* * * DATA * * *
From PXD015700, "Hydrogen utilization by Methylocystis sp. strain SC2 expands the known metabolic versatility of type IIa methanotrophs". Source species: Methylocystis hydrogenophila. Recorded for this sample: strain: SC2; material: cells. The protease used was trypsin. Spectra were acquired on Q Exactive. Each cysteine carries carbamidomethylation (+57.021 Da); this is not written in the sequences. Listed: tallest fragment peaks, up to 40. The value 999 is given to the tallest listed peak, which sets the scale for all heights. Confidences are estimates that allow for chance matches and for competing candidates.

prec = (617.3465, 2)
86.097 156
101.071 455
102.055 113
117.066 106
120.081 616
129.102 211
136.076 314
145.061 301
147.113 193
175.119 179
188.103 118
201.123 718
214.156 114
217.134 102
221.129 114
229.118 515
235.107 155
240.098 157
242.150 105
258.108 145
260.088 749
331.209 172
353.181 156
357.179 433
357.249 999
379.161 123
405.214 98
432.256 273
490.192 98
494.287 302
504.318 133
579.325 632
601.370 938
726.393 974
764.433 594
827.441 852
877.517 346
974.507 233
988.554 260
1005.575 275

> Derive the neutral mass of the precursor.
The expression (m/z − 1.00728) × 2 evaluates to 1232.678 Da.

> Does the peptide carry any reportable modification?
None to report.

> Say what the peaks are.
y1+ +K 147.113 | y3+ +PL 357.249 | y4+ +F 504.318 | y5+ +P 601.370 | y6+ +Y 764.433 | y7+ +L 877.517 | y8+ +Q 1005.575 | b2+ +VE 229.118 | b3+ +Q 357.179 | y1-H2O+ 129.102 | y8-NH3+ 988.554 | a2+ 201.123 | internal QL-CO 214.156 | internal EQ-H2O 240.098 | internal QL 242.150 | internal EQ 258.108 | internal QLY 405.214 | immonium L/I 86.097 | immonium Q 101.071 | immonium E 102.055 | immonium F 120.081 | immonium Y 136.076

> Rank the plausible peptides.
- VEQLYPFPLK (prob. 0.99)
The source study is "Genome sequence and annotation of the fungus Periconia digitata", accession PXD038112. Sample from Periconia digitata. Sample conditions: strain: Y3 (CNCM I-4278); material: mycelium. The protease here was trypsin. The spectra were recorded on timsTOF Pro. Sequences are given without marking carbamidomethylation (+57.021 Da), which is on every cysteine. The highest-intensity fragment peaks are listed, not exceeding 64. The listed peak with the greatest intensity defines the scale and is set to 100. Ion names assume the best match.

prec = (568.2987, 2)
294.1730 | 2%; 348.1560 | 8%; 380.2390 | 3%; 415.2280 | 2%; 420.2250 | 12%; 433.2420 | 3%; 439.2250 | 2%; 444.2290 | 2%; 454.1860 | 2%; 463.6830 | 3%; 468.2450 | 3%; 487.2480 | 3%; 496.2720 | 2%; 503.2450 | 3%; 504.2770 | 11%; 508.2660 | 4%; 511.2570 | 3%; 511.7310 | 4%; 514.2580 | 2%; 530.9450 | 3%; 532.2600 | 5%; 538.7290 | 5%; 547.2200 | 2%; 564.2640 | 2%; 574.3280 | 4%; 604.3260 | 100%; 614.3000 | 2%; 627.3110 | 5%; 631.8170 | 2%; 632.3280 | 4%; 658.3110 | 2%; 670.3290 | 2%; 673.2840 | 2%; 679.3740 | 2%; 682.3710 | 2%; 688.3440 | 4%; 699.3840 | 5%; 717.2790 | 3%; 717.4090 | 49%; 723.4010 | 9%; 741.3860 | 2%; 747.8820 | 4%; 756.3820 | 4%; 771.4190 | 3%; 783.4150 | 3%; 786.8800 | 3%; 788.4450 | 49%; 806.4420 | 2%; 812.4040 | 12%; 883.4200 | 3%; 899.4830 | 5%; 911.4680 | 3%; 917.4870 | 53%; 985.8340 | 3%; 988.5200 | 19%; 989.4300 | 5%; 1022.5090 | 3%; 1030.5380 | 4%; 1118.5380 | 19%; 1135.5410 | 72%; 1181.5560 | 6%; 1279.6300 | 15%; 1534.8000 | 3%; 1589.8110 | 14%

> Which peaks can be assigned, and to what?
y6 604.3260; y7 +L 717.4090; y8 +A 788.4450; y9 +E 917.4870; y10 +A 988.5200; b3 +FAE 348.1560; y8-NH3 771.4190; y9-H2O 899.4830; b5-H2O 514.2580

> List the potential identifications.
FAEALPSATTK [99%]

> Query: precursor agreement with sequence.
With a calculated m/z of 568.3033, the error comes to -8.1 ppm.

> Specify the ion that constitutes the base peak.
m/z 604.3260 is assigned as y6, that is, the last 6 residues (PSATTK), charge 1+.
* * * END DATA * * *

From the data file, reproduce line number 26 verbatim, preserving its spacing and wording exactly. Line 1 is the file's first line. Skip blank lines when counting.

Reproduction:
357.179 433